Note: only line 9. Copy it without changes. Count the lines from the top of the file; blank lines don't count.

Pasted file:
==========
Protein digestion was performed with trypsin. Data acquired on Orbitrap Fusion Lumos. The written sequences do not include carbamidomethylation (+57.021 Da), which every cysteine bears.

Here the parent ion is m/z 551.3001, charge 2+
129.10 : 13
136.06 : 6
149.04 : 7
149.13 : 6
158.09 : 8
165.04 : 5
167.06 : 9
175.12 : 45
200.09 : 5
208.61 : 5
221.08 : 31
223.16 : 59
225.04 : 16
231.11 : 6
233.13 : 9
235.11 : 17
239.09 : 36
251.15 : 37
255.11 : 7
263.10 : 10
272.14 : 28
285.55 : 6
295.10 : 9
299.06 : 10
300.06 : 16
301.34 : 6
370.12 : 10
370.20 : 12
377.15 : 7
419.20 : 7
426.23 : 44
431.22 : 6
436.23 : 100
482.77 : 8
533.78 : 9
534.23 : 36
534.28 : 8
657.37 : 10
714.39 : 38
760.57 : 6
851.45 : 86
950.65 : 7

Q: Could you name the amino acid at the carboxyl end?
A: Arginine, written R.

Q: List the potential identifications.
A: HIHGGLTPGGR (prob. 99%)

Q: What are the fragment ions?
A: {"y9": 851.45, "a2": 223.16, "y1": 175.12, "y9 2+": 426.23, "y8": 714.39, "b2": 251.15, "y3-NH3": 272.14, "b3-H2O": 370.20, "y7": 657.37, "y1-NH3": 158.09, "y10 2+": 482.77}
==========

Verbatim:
167.06 : 9